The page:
It’s not just challenges particular to being a woman, either, she said, but also other struggles conservationists in Latin America face, such as access to resources and funding, safety concerns, the struggle to find paying jobs and the predominant use of English in the field.
“There are so many women in Latin America doing good work, doing important work, but a lot of times no one knows about it. Especially in the global context,” Manteca said. “And a lot of that is language. Because the rest of the world works in English, so we get left in the shadows.”
AMC tries to address that by highlighting the work of its dozens of members. Most are biologists, but others are conservation-focused psychologists, anthropologists and engineers.
“I thought it was really interesting because it (AMC) wasn’t in Europe or in Canada, it was in Latin America,” said Sandra Bazán Velásquez, an engineer in Peru. “And I was amazed to find that there were people here doing the kind of work I wanted to do.”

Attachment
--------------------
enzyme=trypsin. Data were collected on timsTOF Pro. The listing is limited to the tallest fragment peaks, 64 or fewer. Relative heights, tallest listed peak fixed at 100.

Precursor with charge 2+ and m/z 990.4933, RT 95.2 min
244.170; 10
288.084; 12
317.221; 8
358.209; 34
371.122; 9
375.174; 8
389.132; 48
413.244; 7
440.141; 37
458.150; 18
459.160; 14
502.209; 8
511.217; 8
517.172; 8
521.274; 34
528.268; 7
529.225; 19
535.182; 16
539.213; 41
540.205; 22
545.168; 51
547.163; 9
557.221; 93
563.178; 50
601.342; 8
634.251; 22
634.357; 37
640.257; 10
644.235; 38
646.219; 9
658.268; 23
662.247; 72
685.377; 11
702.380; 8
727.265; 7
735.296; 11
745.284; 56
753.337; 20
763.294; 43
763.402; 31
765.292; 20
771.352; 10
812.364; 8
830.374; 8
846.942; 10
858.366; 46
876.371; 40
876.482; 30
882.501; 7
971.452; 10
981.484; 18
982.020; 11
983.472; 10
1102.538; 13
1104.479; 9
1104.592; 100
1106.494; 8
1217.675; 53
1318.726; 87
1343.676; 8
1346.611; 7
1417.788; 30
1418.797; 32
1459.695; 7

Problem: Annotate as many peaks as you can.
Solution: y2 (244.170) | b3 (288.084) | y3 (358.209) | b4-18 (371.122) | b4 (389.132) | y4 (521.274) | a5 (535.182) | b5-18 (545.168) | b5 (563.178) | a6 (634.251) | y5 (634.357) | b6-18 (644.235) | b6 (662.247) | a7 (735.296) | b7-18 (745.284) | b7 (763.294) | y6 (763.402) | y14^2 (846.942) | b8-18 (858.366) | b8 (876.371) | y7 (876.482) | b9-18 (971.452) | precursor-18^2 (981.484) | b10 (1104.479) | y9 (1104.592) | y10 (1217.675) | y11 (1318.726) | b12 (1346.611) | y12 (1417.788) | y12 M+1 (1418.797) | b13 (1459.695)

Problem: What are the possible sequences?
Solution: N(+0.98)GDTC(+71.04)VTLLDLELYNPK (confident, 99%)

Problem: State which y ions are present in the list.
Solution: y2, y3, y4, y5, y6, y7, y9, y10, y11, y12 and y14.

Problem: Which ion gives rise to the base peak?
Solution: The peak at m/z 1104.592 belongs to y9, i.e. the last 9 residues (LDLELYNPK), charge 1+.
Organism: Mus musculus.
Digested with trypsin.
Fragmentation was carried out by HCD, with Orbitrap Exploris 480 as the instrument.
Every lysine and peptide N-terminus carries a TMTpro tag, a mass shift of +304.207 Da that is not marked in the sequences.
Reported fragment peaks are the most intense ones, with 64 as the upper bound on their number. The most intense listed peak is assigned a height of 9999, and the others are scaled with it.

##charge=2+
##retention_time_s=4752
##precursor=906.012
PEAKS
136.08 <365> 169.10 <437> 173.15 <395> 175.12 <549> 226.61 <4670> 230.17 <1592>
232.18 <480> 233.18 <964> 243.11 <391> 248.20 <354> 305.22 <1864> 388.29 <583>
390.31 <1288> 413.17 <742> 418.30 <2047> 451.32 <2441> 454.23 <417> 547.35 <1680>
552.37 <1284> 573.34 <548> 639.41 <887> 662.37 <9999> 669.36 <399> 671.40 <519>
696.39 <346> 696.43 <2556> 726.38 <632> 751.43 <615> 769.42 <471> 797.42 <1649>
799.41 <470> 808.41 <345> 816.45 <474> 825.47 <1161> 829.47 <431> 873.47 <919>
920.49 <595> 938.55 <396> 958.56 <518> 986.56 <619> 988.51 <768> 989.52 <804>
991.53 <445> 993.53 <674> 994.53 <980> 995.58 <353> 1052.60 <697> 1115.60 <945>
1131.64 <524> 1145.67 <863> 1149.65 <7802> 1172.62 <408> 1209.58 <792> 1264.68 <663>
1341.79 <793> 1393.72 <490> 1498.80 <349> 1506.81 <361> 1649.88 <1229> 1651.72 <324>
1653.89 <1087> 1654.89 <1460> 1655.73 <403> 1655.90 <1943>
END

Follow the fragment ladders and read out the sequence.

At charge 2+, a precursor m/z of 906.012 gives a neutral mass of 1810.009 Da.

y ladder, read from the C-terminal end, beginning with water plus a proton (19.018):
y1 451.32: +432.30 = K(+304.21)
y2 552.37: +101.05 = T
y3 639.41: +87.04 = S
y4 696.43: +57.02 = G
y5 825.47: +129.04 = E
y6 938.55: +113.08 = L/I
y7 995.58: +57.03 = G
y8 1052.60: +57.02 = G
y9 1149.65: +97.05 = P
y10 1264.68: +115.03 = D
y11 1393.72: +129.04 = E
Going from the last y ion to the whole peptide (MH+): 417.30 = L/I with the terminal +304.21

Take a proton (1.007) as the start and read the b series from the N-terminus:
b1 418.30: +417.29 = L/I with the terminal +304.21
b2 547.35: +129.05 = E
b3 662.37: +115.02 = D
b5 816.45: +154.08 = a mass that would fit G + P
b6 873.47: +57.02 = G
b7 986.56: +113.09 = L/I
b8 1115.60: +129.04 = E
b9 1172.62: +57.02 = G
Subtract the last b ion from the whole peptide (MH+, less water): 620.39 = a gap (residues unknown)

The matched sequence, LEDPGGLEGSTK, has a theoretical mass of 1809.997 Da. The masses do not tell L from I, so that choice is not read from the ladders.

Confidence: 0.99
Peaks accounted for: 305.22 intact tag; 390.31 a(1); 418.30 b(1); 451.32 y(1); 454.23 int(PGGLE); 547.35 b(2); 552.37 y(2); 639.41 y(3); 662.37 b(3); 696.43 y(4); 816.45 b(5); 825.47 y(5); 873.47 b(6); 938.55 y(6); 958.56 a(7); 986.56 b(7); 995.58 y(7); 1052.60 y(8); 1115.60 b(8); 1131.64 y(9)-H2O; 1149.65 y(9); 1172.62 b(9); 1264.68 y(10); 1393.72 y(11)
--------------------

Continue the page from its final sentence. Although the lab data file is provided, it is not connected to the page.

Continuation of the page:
Through the group, Bazán said she found other women in Latin America doing highway ecology projects, which gave her hope that it’s possible in her region. She also connected with professionals who could present to her Spanish-speaking students.
“That was such a great experience for them to hear from experts, people who are doing the work, in their own language,” she said.
The new wave
For Francy Foreo, a field biologist from Colombia, AMC made her feel more confident and less alone.
“I felt super-seen. I felt embraced by another woman who was doing what I do and who had experienced the things I’ve experienced,” she said.